The New York State Master Teachers program on Monday announced the names of 42 Long Island educators who will join the ranks, sharing their best ideas with their peers.
A total of 215 people statewide have been tapped for the program this year; 104 were chosen in October when the initiative was launched.
The program focuses on teachers of science, technology, engineering and math, or STEM subjects. Federal and state officials have been focusing their attention on improving science education for years, hoping to better prepare students for professions in the growing and sometimes high-paying field.
Participating teachers will receive $60,000 in compensation for their efforts in the four-year-long program. They will be required to mentor less-experienced teachers and lead or take part in other professional development at nearby SUNY campuses -- at Stony Brook University for the Island's master teachers.
While many districts had a single teacher named, Commack had five, including Stephanie O'Brien, a chemistry teacher at the high school level.
O'Brien said she's thrilled for the chance to become a better educator. Professional development in chemistry can be hard to find on Long Island, she said, so she's grateful for the opportunity.
Her motivation: that "aha moment" when a student finally grasps an idea they've struggled with, "and they feel empowered."
In addition to guided discussion -- in which students talk with her and each other to ask and answer questions -- she also relies on the whiz-bang nature of in-class experiments, including one in which students mix soap, food coloring, potassium iodide and hydrogen peroxide to watch the liquid ooze from a beaker in a thick foam.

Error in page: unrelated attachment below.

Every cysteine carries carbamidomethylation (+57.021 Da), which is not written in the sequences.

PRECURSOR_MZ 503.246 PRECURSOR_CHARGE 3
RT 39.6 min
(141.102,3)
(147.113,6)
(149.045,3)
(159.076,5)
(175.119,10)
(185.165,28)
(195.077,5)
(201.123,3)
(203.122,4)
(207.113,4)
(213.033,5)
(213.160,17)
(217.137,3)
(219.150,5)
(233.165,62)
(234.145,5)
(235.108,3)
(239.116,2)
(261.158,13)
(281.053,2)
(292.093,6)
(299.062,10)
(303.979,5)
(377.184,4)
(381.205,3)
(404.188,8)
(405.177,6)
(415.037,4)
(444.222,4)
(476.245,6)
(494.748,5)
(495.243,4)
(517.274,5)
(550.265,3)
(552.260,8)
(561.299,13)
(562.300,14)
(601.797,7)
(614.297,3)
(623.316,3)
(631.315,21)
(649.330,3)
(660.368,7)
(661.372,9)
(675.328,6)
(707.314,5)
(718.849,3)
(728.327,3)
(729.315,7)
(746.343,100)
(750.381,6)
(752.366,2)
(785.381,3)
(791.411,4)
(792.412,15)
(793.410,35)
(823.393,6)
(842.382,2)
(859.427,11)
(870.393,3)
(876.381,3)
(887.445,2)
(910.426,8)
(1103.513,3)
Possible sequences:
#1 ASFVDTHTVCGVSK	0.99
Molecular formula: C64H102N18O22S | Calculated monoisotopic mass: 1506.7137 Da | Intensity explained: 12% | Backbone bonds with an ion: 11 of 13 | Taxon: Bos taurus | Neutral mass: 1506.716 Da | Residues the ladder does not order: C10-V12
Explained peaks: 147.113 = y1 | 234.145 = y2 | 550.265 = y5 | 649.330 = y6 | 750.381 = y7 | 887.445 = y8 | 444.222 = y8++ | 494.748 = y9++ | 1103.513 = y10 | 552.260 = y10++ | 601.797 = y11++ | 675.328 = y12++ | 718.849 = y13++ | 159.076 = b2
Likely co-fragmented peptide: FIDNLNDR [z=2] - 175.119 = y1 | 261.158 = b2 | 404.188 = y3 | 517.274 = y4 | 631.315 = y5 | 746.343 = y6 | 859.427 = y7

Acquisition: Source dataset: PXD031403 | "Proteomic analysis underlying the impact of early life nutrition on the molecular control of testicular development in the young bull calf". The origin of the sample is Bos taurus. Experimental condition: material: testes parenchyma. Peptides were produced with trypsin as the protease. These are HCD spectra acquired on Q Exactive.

"They love that," she said.
O'Brien, a teacher for seven years, said a handful of her students have gone on to major in the sciences in college, a point of pride for her.
Gillian Winters, a high school physics teacher in the Smithtown school district, was elated about her selection. She is one of four people chosen from the district.
Winters said she wants to spark -- or in some cases, reignite -- student interest in science both inside and outside of the classroom.
"By the time they get to high school, some of the students have been turned off pursuing the scientific or technical fields, but for so many of them it's the right choice," she said.
She helps lead a particle physics master class that allows students to analyze data collected by CERN, the world-famous laboratory near Geneva, and to talk with its scientists about their findings.
Cody Onufrock, a high school science teacher in the Long Beach district who was chosen, wants his students to apply what they've learned in his classes to solve real-world problems.
He's helped one student study the viability of using clam shells in roofing materials, encouraged another to learn more about the antibiotic properties of natural compounds found in beeswax and motivated a third to find ways to reduce the number of plastic water bottles discarded each day by her peers.
In that case, the student petitioned the high school to install water filters -- and officials complied.
"She did the research and did the action," Onufrock said.
State officials said the newly named master teachers have a combined total of 2,700 years of teaching experience spanning several areas, including calculus, algebra, physics, earth science, chemistry, engineering design and development and genetics.
Candidates submitted personal statements, reports on their classroom performance and three letters of recommendation, including one from a current or prior student. Their applications were reviewed by SUNY admissions officers, former teachers and principals, school district leaders, and others.